But having turned to God, David does turn his eye on those who stand against him in verses 4-6. And it’s primarily their words he contends with.
The essence of the wicked lies less in their violent actions than in their violent words. Their bloodthirstiness is seen in their deceitfulness. It comes out in their lies and intrigues.
The words of the wicked are the very indictment against them. Their words and the deeds that arise from them banish them from God’s presence. Their worship, if they offer it to God and some do, is empty.
Interestingly, David doesn’t offer himself as a pure contrast to the wicked. He doesn’t claim pure words, a pure heart, or pure deeds. Rather, he looks to the character of God to save him.
“By your great love” (5:7) and “in your righteousness” (5:8) — these are the right and left arms of God’s salvation. God’s love and justice work together and are what David leans on, not on his own holiness. David has come to know this God of love and justice and finds himself at home with him as he bows down in God’s house and worships.
Where the wicked are banished and their worship rejected because of their deeds, we are welcomed in and our worship received not because of our righteousness, but because of who God is in his love and justice.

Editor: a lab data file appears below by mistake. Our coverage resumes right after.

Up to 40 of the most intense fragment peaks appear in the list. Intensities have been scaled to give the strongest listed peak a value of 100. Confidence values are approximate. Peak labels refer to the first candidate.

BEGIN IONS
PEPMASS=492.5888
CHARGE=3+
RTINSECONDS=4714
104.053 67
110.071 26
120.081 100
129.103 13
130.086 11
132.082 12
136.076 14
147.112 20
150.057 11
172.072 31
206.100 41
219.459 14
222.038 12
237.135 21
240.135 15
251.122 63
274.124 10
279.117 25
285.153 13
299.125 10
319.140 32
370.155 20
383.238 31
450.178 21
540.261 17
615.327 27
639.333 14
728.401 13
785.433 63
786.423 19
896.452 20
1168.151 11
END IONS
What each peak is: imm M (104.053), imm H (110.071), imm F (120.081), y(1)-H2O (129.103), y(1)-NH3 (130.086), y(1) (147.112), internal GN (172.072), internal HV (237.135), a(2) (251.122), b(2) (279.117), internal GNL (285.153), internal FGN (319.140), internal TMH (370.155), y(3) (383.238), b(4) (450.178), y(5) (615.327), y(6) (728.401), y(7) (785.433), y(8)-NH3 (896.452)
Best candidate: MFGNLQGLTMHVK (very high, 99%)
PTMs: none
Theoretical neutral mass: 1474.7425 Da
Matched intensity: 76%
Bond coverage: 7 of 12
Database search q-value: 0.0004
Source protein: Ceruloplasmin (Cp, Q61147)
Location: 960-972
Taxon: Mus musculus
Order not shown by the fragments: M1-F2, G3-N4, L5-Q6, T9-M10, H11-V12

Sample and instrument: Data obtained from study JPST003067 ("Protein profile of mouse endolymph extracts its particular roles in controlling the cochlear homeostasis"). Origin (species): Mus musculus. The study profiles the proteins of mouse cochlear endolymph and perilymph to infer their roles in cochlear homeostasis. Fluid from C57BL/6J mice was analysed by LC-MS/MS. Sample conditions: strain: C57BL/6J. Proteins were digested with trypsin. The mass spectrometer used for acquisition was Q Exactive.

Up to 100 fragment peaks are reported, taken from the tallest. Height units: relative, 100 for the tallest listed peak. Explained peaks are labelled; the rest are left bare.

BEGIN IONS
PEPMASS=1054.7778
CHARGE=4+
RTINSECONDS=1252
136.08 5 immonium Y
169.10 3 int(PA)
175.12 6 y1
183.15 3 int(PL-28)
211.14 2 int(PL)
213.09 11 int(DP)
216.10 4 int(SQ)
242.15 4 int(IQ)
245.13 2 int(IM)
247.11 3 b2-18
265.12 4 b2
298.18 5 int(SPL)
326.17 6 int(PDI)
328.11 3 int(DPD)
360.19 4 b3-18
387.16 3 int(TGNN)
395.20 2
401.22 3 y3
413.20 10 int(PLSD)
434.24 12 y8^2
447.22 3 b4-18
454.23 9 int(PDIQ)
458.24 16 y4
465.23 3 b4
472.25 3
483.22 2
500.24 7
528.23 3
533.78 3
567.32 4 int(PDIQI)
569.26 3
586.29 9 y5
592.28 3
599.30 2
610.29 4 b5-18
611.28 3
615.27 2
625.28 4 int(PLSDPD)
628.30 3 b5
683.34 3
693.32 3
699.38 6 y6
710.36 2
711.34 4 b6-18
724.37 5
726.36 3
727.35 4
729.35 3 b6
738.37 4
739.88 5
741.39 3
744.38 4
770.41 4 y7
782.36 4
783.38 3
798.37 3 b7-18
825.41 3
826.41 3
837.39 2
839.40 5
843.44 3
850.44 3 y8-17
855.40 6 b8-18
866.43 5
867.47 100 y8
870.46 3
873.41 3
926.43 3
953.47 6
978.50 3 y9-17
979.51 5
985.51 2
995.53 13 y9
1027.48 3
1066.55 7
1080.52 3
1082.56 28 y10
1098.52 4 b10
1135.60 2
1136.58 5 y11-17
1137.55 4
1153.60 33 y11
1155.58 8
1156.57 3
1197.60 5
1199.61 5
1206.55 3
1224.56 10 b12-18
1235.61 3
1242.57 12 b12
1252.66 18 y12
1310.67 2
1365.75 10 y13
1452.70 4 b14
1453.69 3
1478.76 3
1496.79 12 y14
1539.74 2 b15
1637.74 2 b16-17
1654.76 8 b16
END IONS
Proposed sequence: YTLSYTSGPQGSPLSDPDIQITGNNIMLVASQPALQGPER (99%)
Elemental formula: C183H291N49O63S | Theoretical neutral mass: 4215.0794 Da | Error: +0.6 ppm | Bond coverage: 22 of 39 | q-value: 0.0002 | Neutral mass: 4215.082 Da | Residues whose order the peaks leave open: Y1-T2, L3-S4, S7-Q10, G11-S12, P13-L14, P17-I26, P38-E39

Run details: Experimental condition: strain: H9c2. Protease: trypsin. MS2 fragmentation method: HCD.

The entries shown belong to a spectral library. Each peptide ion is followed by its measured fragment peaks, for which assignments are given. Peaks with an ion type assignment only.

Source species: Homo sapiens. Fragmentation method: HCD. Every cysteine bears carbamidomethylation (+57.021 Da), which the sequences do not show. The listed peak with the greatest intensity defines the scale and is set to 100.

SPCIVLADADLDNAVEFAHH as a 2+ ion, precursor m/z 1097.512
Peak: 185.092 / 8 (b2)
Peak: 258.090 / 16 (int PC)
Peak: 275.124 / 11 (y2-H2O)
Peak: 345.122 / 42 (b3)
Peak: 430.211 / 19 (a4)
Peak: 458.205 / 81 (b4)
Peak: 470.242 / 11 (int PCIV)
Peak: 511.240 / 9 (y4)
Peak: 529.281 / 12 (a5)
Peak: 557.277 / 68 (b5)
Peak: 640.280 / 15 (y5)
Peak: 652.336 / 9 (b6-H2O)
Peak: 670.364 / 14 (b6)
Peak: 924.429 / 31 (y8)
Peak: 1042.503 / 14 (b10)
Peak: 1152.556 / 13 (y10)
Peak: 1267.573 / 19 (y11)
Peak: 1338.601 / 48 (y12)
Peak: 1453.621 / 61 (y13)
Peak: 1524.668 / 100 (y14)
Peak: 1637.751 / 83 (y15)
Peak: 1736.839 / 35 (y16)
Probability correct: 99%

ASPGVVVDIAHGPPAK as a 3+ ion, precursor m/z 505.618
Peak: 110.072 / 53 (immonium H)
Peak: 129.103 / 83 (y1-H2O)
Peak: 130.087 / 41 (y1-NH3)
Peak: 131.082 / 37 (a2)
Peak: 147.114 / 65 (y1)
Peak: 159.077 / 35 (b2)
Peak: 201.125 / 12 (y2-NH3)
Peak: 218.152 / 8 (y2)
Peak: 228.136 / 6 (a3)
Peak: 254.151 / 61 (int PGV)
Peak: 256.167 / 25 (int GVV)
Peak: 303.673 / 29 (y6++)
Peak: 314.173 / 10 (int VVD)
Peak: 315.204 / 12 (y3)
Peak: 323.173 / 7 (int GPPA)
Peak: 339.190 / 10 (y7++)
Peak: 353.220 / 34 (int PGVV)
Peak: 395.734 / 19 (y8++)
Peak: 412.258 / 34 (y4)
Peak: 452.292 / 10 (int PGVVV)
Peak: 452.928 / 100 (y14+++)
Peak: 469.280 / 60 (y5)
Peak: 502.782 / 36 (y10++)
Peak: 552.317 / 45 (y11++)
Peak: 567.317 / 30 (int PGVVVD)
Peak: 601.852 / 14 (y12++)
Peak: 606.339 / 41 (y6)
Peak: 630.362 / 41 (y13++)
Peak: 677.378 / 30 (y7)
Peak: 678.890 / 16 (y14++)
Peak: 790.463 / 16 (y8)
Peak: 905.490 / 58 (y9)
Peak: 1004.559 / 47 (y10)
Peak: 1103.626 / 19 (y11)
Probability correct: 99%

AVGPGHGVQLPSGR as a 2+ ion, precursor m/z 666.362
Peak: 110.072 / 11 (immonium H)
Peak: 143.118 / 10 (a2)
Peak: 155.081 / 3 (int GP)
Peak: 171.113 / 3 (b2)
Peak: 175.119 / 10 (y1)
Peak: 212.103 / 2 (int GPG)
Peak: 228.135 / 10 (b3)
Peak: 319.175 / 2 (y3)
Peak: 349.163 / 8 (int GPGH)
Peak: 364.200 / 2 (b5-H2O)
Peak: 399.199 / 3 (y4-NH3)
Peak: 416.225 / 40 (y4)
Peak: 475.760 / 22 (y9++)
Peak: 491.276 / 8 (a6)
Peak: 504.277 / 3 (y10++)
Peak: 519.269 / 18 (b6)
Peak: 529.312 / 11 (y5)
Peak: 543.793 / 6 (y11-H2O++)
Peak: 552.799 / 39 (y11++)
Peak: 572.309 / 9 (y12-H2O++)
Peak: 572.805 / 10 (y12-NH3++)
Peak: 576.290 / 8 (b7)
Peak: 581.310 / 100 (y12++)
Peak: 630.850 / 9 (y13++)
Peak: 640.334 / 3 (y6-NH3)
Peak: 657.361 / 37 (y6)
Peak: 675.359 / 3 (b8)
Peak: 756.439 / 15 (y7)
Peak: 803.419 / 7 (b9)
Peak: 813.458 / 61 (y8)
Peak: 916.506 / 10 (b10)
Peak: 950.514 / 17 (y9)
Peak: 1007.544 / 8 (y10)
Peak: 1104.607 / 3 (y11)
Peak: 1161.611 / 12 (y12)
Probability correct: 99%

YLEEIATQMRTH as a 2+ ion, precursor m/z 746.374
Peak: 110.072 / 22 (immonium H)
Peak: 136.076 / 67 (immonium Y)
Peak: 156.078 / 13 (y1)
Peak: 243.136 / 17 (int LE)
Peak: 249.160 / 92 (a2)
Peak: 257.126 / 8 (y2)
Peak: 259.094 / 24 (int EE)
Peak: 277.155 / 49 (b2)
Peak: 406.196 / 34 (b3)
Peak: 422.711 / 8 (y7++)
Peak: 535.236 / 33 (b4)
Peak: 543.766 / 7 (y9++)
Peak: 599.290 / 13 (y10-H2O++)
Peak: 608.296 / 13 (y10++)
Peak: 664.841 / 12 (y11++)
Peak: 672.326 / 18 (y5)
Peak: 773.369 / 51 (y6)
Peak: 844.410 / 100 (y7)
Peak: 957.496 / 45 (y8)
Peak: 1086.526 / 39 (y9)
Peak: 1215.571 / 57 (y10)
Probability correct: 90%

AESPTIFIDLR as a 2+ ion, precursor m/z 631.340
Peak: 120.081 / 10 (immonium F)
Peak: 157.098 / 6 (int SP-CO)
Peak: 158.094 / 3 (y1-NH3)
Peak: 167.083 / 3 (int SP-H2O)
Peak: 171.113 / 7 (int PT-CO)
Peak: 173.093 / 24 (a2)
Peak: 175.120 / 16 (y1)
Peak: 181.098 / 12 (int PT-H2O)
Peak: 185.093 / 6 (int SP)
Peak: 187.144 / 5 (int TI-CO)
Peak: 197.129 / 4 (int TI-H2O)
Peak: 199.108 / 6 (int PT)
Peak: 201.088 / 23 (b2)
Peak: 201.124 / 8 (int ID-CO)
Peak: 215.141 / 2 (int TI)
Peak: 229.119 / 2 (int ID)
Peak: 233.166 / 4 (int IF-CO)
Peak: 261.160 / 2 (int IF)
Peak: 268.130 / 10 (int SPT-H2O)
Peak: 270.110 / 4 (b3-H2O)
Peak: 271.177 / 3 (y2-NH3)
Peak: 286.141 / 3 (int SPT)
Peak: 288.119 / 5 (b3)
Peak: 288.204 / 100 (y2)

Verse 9 turns its gaze on the wicked again, this time surveying the organs of their malice and lies — their mouth, their heart, their throat, their tongue. One in particular captures my imagination. Their throats are Sheol, the grave opened up to swallow their victims. It’s an image that reminds me of a horror film that gave me nightmares as a teenager.
And after hearing our voices and those of the wicked, God is called on to speak: “Declare them guilty, O God!” (5:10). The righteous and loving Judge is called on to speak his verdict in favor of those who rest on his justice and against those who speak death. This judgment is to include refuge, a shield of protection for those who come to God.
When God hears and acts, our speaking changes. Our complaints become praises. What we knew to be true of God is confirmed and we, in return, confirm out allegiance to and love for him in worship.
The third commandment warns us not to empty our relationship with God by emptying his name of value by speaking it in jest, in mockery, without weight, without relational value. But as Psalm 5 begins its conclusion, we see the opposite: “Spread your protection over them, that those who love your name may rejoice in you.” Those who thrill in and give gravity to the name of God and the relationship the name opens up find themselves with protection spread over them. How we speak God’s name determines our relationship with him.
And so David ends the psalm confident in what God will do, because he is confident in God’s character. Our Lord is reliably consistent, matching character with deed without fail. The just will receive his justice for he himself is ever just.